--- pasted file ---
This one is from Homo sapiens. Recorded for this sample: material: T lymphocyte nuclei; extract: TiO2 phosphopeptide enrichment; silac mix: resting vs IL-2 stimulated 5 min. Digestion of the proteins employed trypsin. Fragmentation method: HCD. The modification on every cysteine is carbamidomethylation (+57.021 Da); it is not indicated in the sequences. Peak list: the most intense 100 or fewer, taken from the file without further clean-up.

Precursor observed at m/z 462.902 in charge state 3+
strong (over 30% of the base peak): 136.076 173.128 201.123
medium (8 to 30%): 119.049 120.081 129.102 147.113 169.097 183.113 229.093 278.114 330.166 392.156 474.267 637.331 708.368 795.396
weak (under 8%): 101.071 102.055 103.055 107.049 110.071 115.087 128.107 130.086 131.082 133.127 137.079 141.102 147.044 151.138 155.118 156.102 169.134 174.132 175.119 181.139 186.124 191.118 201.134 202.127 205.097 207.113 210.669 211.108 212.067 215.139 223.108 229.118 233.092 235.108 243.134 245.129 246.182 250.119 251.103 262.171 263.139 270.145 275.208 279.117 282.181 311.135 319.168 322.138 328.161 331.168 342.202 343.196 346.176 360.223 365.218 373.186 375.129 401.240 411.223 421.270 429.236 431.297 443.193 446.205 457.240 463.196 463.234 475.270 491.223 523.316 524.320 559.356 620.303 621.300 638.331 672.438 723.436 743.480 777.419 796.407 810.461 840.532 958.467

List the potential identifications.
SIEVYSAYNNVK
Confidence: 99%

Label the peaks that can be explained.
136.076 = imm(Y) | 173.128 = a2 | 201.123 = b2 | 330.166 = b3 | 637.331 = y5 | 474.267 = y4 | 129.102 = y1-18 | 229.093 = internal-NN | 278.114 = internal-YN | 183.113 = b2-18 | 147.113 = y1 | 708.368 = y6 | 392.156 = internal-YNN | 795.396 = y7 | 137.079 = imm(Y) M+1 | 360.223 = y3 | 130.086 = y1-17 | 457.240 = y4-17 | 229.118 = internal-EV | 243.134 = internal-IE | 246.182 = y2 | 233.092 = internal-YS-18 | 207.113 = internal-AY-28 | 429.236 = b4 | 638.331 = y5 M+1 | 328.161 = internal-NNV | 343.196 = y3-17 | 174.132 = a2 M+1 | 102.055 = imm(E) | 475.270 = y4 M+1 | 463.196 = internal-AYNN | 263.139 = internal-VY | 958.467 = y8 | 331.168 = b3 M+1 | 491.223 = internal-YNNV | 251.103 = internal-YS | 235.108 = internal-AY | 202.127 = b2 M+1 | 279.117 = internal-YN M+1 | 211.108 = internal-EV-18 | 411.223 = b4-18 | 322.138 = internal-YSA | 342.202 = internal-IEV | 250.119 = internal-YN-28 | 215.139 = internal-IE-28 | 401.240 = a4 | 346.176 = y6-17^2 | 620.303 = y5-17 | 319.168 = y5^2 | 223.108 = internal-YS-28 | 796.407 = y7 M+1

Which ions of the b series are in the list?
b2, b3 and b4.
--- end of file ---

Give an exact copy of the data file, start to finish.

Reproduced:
This one is from Homo sapiens. Recorded for this sample: material: T lymphocyte nuclei; extract: TiO2 phosphopeptide enrichment; silac mix: resting vs IL-2 stimulated 5 min. Digestion of the proteins employed trypsin. Fragmentation method: HCD. The modification on every cysteine is carbamidomethylation (+57.021 Da); it is not indicated in the sequences. Peak list: the most intense 100 or fewer, taken from the file without further clean-up.

Precursor observed at m/z 462.902 in charge state 3+
strong (over 30% of the base peak): 136.076 173.128 201.123
medium (8 to 30%): 119.049 120.081 129.102 147.113 169.097 183.113 229.093 278.114 330.166 392.156 474.267 637.331 708.368 795.396
weak (under 8%): 101.071 102.055 103.055 107.049 110.071 115.087 128.107 130.086 131.082 133.127 137.079 141.102 147.044 151.138 155.118 156.102 169.134 174.132 175.119 181.139 186.124 191.118 201.134 202.127 205.097 207.113 210.669 211.108 212.067 215.139 223.108 229.118 233.092 235.108 243.134 245.129 246.182 250.119 251.103 262.171 263.139 270.145 275.208 279.117 282.181 311.135 319.168 322.138 328.161 331.168 342.202 343.196 346.176 360.223 365.218 373.186 375.129 401.240 411.223 421.270 429.236 431.297 443.193 446.205 457.240 463.196 463.234 475.270 491.223 523.316 524.320 559.356 620.303 621.300 638.331 672.438 723.436 743.480 777.419 796.407 810.461 840.532 958.467

List the potential identifications.
SIEVYSAYNNVK
Confidence: 99%

Label the peaks that can be explained.
136.076 = imm(Y) | 173.128 = a2 | 201.123 = b2 | 330.166 = b3 | 637.331 = y5 | 474.267 = y4 | 129.102 = y1-18 | 229.093 = internal-NN | 278.114 = internal-YN | 183.113 = b2-18 | 147.113 = y1 | 708.368 = y6 | 392.156 = internal-YNN | 795.396 = y7 | 137.079 = imm(Y) M+1 | 360.223 = y3 | 130.086 = y1-17 | 457.240 = y4-17 | 229.118 = internal-EV | 243.134 = internal-IE | 246.182 = y2 | 233.092 = internal-YS-18 | 207.113 = internal-AY-28 | 429.236 = b4 | 638.331 = y5 M+1 | 328.161 = internal-NNV | 343.196 = y3-17 | 174.132 = a2 M+1 | 102.055 = imm(E) | 475.270 = y4 M+1 | 463.196 = internal-AYNN | 263.139 = internal-VY | 958.467 = y8 | 331.168 = b3 M+1 | 491.223 = internal-YNNV | 251.103 = internal-YS | 235.108 = internal-AY | 202.127 = b2 M+1 | 279.117 = internal-YN M+1 | 211.108 = internal-EV-18 | 411.223 = b4-18 | 322.138 = internal-YSA | 342.202 = internal-IEV | 250.119 = internal-YN-28 | 215.139 = internal-IE-28 | 401.240 = a4 | 346.176 = y6-17^2 | 620.303 = y5-17 | 319.168 = y5^2 | 223.108 = internal-YS-28 | 796.407 = y7 M+1

Which ions of the b series are in the list?
b2, b3 and b4.